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Photo by Gabriel C. Pérez/KUT

Austin police officers clear homeless encampments around City Hall

Tuesday, June 15, 2021 by Andrew Weber, KUT

Austin police officers on Monday cleared encampments around City Hall that were erected by people experiencing homelessness. The city said in a statement that officers were moving people from the corner of Guadalupe and Cesar Chavez streets for construction work.

The city said officers met with people staying in tents in the morning and told them they had to leave. Those who refused would be given a citation or face arrest for violating the reinstated city ordinance banning camping in public places.

Proposition B, the ballot measure to reinstate the city’s previous rules against public camping, officially went into effect May 11, but the city is implementing a staggered approach to enforcement. On Sunday, officers began issuing warnings and tickets, punishable by a fine of up to $500.

APD is advising officers to issue tickets only as a last resort for now, but starting July 11 they will issue tickets to people who don’t heed warnings.

Officers also moved people on the north side of City Hall for trespassing on private property, the city said. Officials said the people camping there were told about the construction project and the trespassing issue over the past 30 days. While several people were arrested Monday morning, it’s unclear what they were arrested for. Nor is it clear how many citations were issued. KUT has reached out to APD for comment, but has not yet heard back.

Antonio Jackson had chemotherapy Monday morning for stage 3 lung cancer. He was resting afterward in his tent on Second Street when he was rousted by two officers just before 9 a.m. As demonstrators yelled through bullhorns at police cordoning off streets, he leaned on a trash can, sapped of energy on the hot, muggy morning. Next to him were his tent and a bag with all his belongings.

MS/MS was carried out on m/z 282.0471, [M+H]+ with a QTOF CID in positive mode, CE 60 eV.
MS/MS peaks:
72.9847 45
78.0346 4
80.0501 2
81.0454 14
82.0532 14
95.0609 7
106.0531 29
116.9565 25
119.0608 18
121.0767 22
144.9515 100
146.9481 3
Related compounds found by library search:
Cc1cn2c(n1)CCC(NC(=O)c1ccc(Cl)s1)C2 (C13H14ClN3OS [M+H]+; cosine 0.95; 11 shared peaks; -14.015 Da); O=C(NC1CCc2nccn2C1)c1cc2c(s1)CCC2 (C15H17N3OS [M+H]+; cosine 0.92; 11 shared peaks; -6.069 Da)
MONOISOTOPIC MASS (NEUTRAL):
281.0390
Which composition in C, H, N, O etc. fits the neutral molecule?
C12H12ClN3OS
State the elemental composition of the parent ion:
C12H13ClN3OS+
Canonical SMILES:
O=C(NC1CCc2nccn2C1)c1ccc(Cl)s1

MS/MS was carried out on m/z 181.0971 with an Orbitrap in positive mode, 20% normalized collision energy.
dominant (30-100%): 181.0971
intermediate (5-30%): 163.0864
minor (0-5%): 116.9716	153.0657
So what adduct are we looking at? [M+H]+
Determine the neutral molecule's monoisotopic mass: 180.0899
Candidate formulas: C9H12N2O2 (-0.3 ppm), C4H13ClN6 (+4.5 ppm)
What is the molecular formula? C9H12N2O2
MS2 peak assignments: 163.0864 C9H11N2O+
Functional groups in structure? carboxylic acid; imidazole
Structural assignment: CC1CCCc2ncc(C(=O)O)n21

Antonio Jackson, who was staying in a tent outside City Hall, was told by Austin police to relocate. Photo by Gabriel C. Pérez.

Jackson told KUT nobody told him he was violating the city’s camping ban or that he was on private property.

“Chemotherapy and heat (don’t) go together,” he said. “I’ve been staying in my tent since I got here, and now they’re just kicking me out. Now I have nowhere to go. I have no family.”

Jackson looked on with Erica Beaver as Austin Resource Recovery crews cleared camps along Second Street. Beaver is a native Austinite who said she became homeless only recently. She said she didn’t get a heads-up, either.

She said the City Hall camp, which cropped up after Austin voters reinstated the camping ban, was better than where she was before. She said she wasn’t abused as much for being a trans woman there and had felt “a sense of purpose.”

“I think it helped me rebuild and realize there’s a lot more than being verbally attacked by people constantly,” she said, “especially about your gender or your sexual identity or anything … you don’t necessarily have control over.”

Artist Jesus Guadalupe Peña Gonzalez, who goes by Denver, argued with an APD officer as the clearing wrapped up. He’d gone to pick up some of his art early in the morning, but it was gone.

He also claimed he didn’t receive notice of the clearing.

“It’s a little bit devastating how much art I lost,” he said. “I lost books. If they would’ve asked me, I would’ve moved.”

The city said officers and members of the HOST team – a cross-departmental group of Austin-Travis County EMS medics, APD officers, and staff from the Downtown Austin Community Court and Integral Care – had visited more than 40 encampments before Monday.

HOST team members spoke with Denver as another man, who identified himself as Zion, was arrested. He said he was trying to get ahold of someone from HOST as he was being put in the back of a police wagon.

“I am not a criminal. I have a criminal background, and I can’t get housing,” the man said. “This is the reason why the Black man can’t get an apartment in Austin.”

The city said it’s working to increase temporary shelter space and create designated campsites for people experiencing homelessness.

“At the same time,” the statement said, “we are focused on aggressive expansion of long-term stable housing for people experiencing homelessness through the initiatives like HEAL, creation of new permanent supportive housing resources and partnerships with critical community organizations.”

City Manager Spencer Cronk, interim Police Chief Joseph Chacon and Homeless Strategy Officer Dianna Grey will have a news conference Tuesday to provide updates on the city’s enforcement strategy.

At the corner of Guadalupe and Second streets just before noon, both Jackson and Beaver said they weren’t sure where they’d go. Beaver said she understood the change to the city ordinance, but that the lack of warning and uncertainty make transitioning out of homelessness all the harder.

“We all have the same goal,” she said. “Whether you have a house or not, we all have the same goal. I think if we all leave this earth better than when we got here, we all win.”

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